But I really wanted to get a feel for the Olympic spirit. So I came here. My friends were, also, posting photos on Instagram of themselves by the Olympic rings. So I wanted to take some, too.


ESSIG: Now this is what it looked like on the streets lining the triathlon mixed relay on Saturday, thousands of people shoulder to shoulder, lining the route to catch a glimpse of some Olympic action. Of course, they weren't supposed to be there.

Outside of the national stadium, like the woman that you just heard, hundreds of people are constantly streaming in and out for the chance to take a picture next to the Olympic rings.

Just today I attended the BMX freestyle inside the venue, fairly empty; on the outside, during the hottest part of the day, this is what it looked like. Hundreds of meters away, hundreds of fans lining a bridge just to catch a glimpse of the Olympic action, even though COVID-19 cases continue to surge.

So even though Olympic related cases remain low, it's hard to argue that the Olympics being held hasn't increased the flow of people. What impact that has on infections is yet to be seen.

CURNOW: OK, Blake Essig, thanks so much, live in Tokyo. Glad you got to see some events as well.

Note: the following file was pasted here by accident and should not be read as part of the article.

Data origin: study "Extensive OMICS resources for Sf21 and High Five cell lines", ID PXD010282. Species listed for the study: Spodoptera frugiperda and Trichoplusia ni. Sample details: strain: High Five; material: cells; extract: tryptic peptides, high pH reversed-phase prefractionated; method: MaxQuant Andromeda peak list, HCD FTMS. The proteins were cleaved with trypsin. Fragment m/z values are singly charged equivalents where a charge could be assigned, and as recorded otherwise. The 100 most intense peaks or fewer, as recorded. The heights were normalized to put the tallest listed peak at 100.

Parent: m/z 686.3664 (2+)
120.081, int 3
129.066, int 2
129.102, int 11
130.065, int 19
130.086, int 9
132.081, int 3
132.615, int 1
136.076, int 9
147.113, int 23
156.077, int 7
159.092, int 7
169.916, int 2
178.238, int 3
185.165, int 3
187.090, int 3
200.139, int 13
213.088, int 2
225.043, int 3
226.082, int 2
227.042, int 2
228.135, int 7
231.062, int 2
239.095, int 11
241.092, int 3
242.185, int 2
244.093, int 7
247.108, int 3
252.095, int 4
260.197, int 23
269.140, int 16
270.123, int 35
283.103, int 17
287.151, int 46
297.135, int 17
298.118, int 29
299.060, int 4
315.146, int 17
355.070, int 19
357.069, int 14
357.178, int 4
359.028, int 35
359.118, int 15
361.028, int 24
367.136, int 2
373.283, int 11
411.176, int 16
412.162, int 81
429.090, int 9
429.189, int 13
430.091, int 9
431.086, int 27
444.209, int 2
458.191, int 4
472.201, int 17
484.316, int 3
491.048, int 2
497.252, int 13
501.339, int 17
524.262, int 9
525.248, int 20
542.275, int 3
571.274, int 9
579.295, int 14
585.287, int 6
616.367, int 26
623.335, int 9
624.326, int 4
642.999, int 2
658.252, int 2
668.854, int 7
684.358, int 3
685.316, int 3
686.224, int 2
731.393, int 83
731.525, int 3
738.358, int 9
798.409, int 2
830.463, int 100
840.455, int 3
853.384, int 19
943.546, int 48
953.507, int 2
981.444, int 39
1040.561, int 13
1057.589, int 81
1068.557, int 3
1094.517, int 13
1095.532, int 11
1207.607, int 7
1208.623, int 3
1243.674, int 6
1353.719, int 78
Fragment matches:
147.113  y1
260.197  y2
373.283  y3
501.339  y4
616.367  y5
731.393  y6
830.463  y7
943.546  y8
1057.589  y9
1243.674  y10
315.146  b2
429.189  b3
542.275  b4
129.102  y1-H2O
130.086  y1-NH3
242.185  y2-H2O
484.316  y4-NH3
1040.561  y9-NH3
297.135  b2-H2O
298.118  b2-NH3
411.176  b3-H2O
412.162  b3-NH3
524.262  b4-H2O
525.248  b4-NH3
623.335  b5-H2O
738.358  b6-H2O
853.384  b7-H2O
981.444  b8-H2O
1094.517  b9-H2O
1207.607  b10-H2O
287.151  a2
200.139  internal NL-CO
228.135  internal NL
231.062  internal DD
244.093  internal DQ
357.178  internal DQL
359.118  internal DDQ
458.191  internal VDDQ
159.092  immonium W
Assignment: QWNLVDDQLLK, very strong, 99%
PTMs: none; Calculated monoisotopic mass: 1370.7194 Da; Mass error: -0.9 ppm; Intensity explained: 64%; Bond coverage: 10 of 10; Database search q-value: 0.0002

So Australia has avoided more protests against lockdown, COVID lockdowns in Sydney, for now. Next, a police show of force dissuades demonstrators from hitting the streets.

Plus Mexico delivering food and medical supplies to Cuba, despite new sanctions by the U.S. What the president of Mexico has to say about that.





CURNOW: Welcome back to our viewers in the United States and around the world. I'm Robyn Curnow live in Atlanta. It's 31 minutes past the hour. You are watching CNN.

The global battle to end the COVID pandemic is facing even more challenges. The highly contagious Delta variant continues to pick up speed all across the globe.

Let me show you this map from the World Health Organization, which highlights countries reporting a variant right now. But perhaps more disturbing, U.K. scientists now warn it's almost certain a COVID variant will emerge that will beat the current vaccines available for use.

The analysis, which was published by the U.K. government's official scientific advisory group and the findings have not been peer reviewed, that's important to note. They say the best way to reduce the chances of a vaccine-resistant variant forming is to reduce transmission as much as possible right now.

Meanwhile Australia is being hit hard by existing COVID variants. Its most populous state, New South Wales, has just recorded 239 new cases, matching the daily record set on Thursday. Now a strict lockdown led to violent rallies in Sydney last weekend. But as Michael Holmes reported, police have gotten ahead of the protesters.


MICHAEL HOLMES, CNN ANCHOR AND CORRESPONDENT (voice-over): A perfect Saturday afternoon in Sydney, Australia. But no wedding at St. Mary's Cathedral, no children in the park. Instead, police and soldiers enforcing a strict lockdown, a lockdown that, after 5 weeks, is not stopping the spread of COVID-19.

UNIDENTIFIED MALE: It definitely is circulating in the younger community, I want to stress that of the 210 locally acquired cases, two thirds, 138 cases, were people under the age of 40 years old.